Presentation on theme: "Divisional Tabletop Exercise Bob Baylor October 11, 2007."— Presentation transcript:
Divisional Tabletop Exercise Bob Baylor October 11, 2007
Tabletop Exercise The tabletop exercise is a popular and fairly uncomplicated method of testing a business continuity plan. It provides valuable training to recovery personnel and enables planners to enhance continuity plans without causing major interference of normal operations. It usually involves senior staff, elected officials, or appointed officials in an informal environment. Products from the exercise may include emerging policy, plan revisions or new procedures
Conducting at tabletop ･ Identify the objectives ･ Develop an initial exercise scenario and narrative ･ Identify the participants (senior staff or workers?) ･ Distribute minutes ･ Facilitate the exercise ･ Perform a post exercise analysis
Typical Disaster Response Scenarios Fire Tornado Medical emergency (non-terrorist) Hazardous Materials Incident (non-terrorist)
Exercise to overwhelm! The key to the tabletop exercise is the scenario. The response required must overwhelm existing assumptions and capabilities. The scenario should consider the implications of response from agencies or organizations from outside the local area. It isn’t business as usual!
Limiting Factors Ego (we can handle it) Inter-agency rivalry Costs and time constraints Denial of the potential for the scenario What needs to be done?
Shortfalls Agencies tend to conduct tabletop exercises only with normal customers not with outside agencies. The question the most often gets overlooked is what surge capabilities will be needed? What should be done in the event of something we haven’t planned for? What’s going on in my own back yard?
Example 1 Portsmouth, Ohio There are 23.0 metric tons of highly enriched uranium at the Portsmouth Gaseous Diffusion Plant. The material is stored and processed as uranium hexafluoride (UF6), and other compounds including fluorides, and oxides. (Source: DOE) The Portsmouth Gaseous Diffusion Plant has produced and is storing highly enriched uranium for the nuclear weapons program, and research reactor usage. It contains much of the remaining uranium fluoride production inventory, in both gas phase and solid. The inventories of highly enriched uranium may not reflect all material that will be recovered during decontamination of buildings and equipment or material in waste. The quantity listed here is based on the evaluation of the records available. The quantity may be updated or revised in the future after re-evaluation of the methodology used originally.
Example 1 Portsmouth, Ohio The primary hazard in gaseous diffusion plants include the chemical and radiological hazard of a UF6 release and the potential for mishandling the enriched uranium, which could create a criticality accident (inadvertent nuclear chain reaction). What surge capability does the local hospitals have for such an event? Radiation burns and chemical burns in addition to trauma, what protocols and special equipment would be required? First responders and healthcare workers would face exposure to radiation and chemicals while treating patients. How should ambulances and hospital wards be decontaminated? How should hospital gowns and linens be disposed? What risks are posed to sewer and water systems by decontaminating patients and healthcare workers?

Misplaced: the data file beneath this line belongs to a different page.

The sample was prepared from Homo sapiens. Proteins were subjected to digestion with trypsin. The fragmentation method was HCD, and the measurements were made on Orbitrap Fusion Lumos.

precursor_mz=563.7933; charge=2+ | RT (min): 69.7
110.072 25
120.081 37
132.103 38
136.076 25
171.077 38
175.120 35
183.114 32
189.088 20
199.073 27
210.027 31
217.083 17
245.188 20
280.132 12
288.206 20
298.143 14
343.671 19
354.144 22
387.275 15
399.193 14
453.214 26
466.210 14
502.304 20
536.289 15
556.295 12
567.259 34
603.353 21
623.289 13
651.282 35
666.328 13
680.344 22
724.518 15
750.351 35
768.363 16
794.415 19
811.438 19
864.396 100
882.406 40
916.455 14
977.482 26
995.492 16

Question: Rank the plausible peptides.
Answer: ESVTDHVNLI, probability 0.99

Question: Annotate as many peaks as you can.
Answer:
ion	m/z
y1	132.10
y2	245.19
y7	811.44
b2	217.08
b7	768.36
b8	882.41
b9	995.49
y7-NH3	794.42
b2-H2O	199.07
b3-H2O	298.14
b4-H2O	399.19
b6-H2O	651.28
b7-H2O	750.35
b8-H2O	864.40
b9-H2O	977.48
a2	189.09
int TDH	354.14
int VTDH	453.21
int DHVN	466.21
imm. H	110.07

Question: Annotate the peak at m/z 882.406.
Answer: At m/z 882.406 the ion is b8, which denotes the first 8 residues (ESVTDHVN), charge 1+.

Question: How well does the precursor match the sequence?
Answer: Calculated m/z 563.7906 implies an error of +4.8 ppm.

Example 2 Avian Flu Bird Import Ban - There is currently a ban on the importation of birds and bird products from H5N1-affected countries. The regulation states that no person may import or attempt to import any birds (Class Aves), whether dead or alive, or any products derived from birds (including hatching eggs), from the specified countries. For more information, see Embargo of Birds from Specified Countries. (Source: CDC) Cockfighting arrests in Northeast Ohio shine light on cruel sport (Aug 2007) –On July 29, six Lorain County Sheriff's deputies swooped into a lot on a dead- end street in Sheffield Town ship and caught about 40 men whooping it up, a beer in one hand, the other clenched in a fist, punching the air around a fighting ring. –All around them, and in the cars they came in, were cages full of roosters. –The deputies found "malnourished, underweight, uncared-for" birds, some with bald patches, their report said. And those were the lucky ones. The deputies were too late to help three roosters "covered in blood, dying," with their eyes swollen shut. "Dead chicken parts" were scattered about.
Example 2 Avian Flu Cockfighting has a long history in the US as well as with various cultures that now reside here Engaging in one illegal activity does not prevent being involved in another (such as importing birds) What would happen if someone at a fight contracted H5N1 that was sustainable human to human and it was in Brown county? What would the medical staff at the hospital most likely conclude? When would it first be identified as avian flu? What reporting mechanisms would be used?
Gap Analysis Where are we and where do we want to be? What do we need? Who did we miss? What assumptions were correct? What assumptions were incorrect? What should we train or exercise next?
Conclusions Cost-effective, low threat approach Flexible platform for testing assumptions Can introduce others to your facilities Networking opportunity Improve communications Review currency of training and procedures
“ Informed decision-making comes from a long tradition of guessing and then blaming others for inadequate results.” Scott Adams